Recently in…Robotics

It’s been a long week and you deserve to talk about stuff that interests you – like robots and space and Godzilla. Each Friday, our “Recently in…” series will take you into the weekend with a handful of current events from the worlds of design, engineering, and tech culture.

The goal is to arm you with mainstream news to fend off potential dull conversations and awkward silences lurking around every corner until Game of Thrones begins on Sunday night. This week, we’ll help you break the ice with four stories in Robotics covering hexrotor drone DJs playing the hits, robot politeness, dairy farmer bots, and a robotics employment study that might make you think about dusting off the old resume.

I’m sorry Dave, I’m afraid I can’t play Piano Man.

Founded by UPenn grads Alex Kushleyev and Daniel Mellinger, KMel Robotics wants to push the limits of experimental robotics. In their latest test, KMel’s hexrotors cover the sci-fi and pro wrestling classical music favorite, “Thus Spoke Zarathustra.” No word on whether “Mr. Roboto” will be on a future playlist or if playing it will cause a tear in the fabric of space and time.

KMel Hexrotors Play the Hits

Can we teach robots to have manners? 

In what could be a step toward fulfilling Asimov’s three laws of robotics, the University of British Columbia’s Open Roboethics Initiative signed up a Willow Garage PR2 for finishing school. Researcher Ajung Moon programmed the robot to politely interact with humans while waiting for an elevator. You won’t believe what happened next. Well, actually you will. The robot followed its programming and did not purposely injure any humans in the experiment. The next question: can robots teach people to be human again?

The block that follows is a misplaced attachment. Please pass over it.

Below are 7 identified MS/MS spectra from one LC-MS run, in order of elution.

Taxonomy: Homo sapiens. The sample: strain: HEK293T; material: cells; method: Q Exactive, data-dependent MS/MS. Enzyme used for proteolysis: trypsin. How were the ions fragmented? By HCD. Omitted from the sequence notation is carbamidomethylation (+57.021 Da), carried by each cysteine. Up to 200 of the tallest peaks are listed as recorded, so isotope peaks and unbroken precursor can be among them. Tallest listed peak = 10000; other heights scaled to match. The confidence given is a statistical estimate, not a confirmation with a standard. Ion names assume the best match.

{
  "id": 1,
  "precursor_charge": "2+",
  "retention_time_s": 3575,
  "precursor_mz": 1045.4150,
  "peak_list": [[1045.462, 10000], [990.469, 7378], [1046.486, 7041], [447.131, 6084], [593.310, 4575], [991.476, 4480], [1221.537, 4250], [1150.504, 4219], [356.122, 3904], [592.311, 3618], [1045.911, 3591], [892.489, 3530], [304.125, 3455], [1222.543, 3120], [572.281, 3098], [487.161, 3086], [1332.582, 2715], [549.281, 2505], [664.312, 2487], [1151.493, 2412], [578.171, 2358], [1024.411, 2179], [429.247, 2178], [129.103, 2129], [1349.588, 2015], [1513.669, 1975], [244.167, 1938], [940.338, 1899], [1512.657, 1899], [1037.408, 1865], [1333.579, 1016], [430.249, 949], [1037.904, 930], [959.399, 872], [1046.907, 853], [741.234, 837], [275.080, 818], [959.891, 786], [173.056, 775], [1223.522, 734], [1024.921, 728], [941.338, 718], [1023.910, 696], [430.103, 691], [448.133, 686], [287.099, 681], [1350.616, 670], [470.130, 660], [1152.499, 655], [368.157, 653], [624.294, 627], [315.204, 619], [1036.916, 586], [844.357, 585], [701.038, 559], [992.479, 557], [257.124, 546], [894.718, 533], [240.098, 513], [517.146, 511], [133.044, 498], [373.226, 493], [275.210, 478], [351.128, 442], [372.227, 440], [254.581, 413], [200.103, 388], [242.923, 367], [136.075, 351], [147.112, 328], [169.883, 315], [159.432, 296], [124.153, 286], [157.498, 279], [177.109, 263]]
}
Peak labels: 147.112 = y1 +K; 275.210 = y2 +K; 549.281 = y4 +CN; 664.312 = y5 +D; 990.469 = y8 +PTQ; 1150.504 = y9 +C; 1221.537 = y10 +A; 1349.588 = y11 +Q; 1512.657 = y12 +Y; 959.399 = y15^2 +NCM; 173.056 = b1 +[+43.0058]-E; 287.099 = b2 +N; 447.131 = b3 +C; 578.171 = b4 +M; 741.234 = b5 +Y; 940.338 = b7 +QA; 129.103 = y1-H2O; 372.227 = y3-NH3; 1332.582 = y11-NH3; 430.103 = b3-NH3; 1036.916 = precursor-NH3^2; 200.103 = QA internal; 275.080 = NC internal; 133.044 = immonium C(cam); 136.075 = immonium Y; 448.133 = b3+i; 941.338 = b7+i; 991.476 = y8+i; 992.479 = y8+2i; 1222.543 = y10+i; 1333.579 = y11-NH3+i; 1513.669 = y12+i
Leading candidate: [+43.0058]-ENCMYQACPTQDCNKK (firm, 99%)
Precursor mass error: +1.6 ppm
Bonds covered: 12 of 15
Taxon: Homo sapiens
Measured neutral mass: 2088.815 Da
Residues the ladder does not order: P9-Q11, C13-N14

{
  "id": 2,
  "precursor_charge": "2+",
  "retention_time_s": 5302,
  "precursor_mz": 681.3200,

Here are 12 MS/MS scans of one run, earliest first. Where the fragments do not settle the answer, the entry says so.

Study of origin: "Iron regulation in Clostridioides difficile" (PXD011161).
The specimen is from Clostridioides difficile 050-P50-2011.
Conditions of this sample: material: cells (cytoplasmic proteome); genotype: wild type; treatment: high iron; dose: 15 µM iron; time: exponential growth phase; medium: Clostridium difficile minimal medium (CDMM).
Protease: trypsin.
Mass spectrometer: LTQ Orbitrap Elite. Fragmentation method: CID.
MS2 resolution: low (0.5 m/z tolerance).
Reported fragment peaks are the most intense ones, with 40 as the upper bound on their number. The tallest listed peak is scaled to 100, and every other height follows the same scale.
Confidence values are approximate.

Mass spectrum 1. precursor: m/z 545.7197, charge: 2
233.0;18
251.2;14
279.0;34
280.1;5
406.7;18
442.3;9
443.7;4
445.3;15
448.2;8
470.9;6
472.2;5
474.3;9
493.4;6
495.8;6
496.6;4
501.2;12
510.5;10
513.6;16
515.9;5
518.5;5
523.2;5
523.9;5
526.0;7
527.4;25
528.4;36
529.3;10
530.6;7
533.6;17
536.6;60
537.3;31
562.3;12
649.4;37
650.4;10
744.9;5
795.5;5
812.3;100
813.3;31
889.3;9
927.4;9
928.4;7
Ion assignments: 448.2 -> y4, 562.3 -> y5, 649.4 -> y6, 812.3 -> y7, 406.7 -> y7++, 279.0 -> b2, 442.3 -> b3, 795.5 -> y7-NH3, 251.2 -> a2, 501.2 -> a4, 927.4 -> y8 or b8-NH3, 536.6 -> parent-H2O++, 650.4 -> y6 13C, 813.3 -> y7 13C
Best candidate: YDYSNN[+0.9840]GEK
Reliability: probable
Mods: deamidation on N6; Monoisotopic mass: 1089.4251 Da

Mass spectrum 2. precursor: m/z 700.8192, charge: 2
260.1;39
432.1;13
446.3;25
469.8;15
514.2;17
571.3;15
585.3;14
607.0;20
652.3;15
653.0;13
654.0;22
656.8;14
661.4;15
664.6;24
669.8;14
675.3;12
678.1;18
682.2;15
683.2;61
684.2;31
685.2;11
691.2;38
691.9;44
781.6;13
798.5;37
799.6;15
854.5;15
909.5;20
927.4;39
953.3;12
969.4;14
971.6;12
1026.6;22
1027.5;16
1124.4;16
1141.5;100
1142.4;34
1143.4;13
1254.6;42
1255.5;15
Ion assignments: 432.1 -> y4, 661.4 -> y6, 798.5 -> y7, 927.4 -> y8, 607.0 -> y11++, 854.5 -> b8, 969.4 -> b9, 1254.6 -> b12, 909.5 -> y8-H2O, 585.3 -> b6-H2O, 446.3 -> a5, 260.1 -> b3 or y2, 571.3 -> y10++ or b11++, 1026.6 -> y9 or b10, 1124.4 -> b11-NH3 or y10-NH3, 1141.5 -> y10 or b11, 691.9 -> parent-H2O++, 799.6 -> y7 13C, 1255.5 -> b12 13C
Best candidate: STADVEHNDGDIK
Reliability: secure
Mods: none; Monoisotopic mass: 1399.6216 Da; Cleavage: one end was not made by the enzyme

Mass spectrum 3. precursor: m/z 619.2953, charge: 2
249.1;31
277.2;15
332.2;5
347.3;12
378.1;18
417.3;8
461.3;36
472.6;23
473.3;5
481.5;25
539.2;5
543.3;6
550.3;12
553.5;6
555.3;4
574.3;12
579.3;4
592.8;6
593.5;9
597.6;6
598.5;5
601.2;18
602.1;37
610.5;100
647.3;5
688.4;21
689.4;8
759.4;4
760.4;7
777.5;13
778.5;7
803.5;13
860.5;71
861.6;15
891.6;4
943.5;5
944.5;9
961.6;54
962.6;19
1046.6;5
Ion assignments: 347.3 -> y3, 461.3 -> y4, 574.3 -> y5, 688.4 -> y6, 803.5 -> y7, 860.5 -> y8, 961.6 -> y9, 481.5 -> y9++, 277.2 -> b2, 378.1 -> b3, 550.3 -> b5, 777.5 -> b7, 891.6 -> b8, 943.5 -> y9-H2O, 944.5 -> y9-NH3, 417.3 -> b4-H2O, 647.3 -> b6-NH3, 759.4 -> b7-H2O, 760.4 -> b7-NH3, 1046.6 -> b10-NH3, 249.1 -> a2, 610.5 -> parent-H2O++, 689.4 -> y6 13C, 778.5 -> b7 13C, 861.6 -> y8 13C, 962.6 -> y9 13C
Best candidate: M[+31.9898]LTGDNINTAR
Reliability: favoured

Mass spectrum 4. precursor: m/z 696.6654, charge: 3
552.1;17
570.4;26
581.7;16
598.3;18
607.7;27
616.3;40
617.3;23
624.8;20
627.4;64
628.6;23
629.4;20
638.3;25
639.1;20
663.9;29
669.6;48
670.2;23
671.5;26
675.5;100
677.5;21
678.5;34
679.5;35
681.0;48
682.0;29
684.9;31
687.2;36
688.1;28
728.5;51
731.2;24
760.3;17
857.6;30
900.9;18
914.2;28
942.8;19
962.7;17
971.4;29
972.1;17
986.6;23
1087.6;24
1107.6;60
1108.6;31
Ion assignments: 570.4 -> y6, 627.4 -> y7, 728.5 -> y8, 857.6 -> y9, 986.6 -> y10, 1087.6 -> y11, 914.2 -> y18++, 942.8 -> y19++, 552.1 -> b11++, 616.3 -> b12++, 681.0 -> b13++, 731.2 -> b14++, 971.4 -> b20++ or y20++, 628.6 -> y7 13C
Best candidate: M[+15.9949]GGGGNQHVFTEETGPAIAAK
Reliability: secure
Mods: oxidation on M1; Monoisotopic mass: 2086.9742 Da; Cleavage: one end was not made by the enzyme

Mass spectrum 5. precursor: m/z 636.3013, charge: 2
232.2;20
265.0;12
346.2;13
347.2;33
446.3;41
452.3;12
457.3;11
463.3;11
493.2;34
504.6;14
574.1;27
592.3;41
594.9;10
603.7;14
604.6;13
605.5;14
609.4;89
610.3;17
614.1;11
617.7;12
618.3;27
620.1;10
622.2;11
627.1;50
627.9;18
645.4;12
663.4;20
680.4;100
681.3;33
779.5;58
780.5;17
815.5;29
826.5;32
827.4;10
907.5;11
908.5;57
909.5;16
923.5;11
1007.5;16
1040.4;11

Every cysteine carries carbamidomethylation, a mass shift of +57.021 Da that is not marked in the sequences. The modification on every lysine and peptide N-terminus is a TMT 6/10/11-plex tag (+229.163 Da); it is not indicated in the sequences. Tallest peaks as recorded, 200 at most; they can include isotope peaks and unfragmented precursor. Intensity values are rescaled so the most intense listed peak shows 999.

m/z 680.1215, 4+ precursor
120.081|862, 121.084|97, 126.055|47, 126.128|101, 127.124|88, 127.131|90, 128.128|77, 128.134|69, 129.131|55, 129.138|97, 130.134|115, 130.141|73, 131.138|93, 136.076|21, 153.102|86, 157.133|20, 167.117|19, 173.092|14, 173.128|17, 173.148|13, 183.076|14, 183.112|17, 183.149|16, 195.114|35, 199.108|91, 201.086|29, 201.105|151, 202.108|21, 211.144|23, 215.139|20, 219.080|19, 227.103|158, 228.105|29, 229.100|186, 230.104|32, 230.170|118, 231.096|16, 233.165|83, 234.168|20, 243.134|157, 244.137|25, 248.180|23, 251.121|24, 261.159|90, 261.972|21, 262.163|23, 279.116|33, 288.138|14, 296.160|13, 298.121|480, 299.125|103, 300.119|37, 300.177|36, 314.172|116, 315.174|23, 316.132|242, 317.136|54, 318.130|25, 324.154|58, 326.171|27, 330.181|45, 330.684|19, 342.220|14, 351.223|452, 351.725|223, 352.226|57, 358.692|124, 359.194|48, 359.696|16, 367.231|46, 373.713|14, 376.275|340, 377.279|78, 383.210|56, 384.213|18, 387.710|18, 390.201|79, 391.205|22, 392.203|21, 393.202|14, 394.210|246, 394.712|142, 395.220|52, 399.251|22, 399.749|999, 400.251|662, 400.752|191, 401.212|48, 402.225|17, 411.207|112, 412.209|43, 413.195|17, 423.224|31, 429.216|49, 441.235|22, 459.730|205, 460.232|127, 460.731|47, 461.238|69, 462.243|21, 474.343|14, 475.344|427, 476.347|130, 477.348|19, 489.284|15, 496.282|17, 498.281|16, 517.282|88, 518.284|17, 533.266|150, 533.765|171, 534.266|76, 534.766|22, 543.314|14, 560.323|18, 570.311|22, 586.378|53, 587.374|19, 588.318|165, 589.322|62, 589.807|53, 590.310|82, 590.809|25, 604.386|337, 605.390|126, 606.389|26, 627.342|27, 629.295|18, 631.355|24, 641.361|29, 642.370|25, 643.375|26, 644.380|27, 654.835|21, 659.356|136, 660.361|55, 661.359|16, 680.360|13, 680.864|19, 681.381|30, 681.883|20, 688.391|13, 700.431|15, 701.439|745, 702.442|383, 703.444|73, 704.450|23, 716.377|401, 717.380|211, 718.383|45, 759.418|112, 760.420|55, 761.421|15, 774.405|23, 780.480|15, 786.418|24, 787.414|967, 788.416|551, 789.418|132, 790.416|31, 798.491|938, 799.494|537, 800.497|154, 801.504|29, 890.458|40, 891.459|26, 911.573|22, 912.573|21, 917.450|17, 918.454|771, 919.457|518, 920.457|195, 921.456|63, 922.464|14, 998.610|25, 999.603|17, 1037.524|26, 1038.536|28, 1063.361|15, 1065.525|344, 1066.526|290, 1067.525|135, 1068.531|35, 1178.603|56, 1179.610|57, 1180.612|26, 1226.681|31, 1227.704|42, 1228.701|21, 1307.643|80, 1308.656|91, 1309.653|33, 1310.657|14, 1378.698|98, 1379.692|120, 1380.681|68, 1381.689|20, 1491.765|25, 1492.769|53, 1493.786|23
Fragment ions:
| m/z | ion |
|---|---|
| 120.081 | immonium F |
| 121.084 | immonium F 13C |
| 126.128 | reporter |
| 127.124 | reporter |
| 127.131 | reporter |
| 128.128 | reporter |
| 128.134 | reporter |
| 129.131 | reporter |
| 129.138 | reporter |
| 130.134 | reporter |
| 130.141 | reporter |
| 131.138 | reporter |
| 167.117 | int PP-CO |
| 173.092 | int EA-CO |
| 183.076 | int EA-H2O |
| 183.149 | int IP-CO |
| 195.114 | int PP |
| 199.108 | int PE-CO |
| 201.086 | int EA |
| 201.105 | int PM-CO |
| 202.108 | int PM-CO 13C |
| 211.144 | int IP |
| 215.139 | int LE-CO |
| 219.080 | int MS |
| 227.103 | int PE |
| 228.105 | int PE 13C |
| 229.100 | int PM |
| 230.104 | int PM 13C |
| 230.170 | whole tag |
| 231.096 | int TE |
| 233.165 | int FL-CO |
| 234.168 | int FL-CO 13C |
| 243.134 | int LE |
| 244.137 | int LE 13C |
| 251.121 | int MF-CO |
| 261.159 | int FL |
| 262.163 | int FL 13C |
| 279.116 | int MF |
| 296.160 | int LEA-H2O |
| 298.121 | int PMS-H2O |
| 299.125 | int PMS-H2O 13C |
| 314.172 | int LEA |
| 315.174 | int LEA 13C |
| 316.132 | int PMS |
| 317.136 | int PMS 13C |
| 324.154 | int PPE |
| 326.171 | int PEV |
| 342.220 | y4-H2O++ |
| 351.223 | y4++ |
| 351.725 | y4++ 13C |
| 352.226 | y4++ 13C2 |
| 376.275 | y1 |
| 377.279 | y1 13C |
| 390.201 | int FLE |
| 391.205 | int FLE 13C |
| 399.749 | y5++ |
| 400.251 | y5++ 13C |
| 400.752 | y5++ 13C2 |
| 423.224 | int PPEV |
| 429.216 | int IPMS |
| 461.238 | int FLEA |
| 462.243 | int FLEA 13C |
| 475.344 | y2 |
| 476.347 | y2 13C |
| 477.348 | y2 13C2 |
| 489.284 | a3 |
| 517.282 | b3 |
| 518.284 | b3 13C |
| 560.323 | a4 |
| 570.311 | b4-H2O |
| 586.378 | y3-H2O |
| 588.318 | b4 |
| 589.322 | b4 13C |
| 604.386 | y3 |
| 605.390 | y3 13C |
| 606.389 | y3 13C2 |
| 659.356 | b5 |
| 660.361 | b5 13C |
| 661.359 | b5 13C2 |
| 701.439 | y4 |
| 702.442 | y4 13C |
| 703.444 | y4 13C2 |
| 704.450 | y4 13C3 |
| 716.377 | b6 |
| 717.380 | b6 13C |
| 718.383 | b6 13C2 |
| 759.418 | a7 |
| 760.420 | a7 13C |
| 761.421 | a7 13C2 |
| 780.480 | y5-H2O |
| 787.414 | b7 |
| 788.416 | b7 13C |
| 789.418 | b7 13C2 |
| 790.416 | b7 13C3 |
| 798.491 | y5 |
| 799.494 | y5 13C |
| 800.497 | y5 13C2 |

University of British Columbia’s ORi Project

And on his farm he had a ROBOT! R2, 3PO 

credit Nathaniel Brooks for The New York Times
credit Nathaniel Brooks for The New York Times

New York State’s O.A. Borden and Sons Inc. has been operated by seven generations of the Borden family. The farm’s next generation operators bear little resemblance to the rest of the family – because they’re robots. The Bordens use the robots to feed and milk cows. Thus far, the move to automation has produced a greater yield, improved animal conditions and, in what has to be a top-five quote of all-time, improved farmer/bovine relations.

“Most milking parlors, you see, you really only see the back end of the cow,” Mr. Borden’s father, Tom, said. “I don’t see that as building up much of a relationship.

 That’s good advice for almost every business. One final bonus, Mr. Borden’s nephew now has plenty of time to visit Tosche Station to pick up power converters. The three-minute accompanying video to this article is not to be missed.

They took err jerbs! Are you at risk from robot labor? 

Is your job safe?
Is your job safe?

Quartz took research from the University of Oxford’s study, “The Future of Employment: How susceptible are jobs to computerization?” and created this handy, 22-industry guide to gauging your risk of losing work to a toaster. Luckily, engineers are fairly safe according to the scale. The good news for those not so fortunate: with automated resume builders, you won’t have to waste time updating your CV. Sooner or later, all of our resumes will just say battery anyway.

There’s a reason famous androids the likes of Rosie, Marvin and H.E.L.P.eR. resonate with fans: they’re essentially here to make our lives better. Granted, they all experience varying degrees of success. However, Aldebaran Robotics’ Nao is making the helper-bot a reality – especially for the elderly and those with learning disabilities. This video, featuring Aldebaran designers and founder/CEO Bruno Maisonnier, demonstrates how Aldebaran uses SOLIDWORKS and its Simulation and EPDM products to design the robots that serve man (and not like Kanamits from The Twilight Zone).

Nao this is Robotics

Mike Fearon

Mike Fearon

Senior Manager Brand Offer Marketing, Dassault Systemes SOLIDWORKS. Video game world champion and whisky advocate. I like turtles.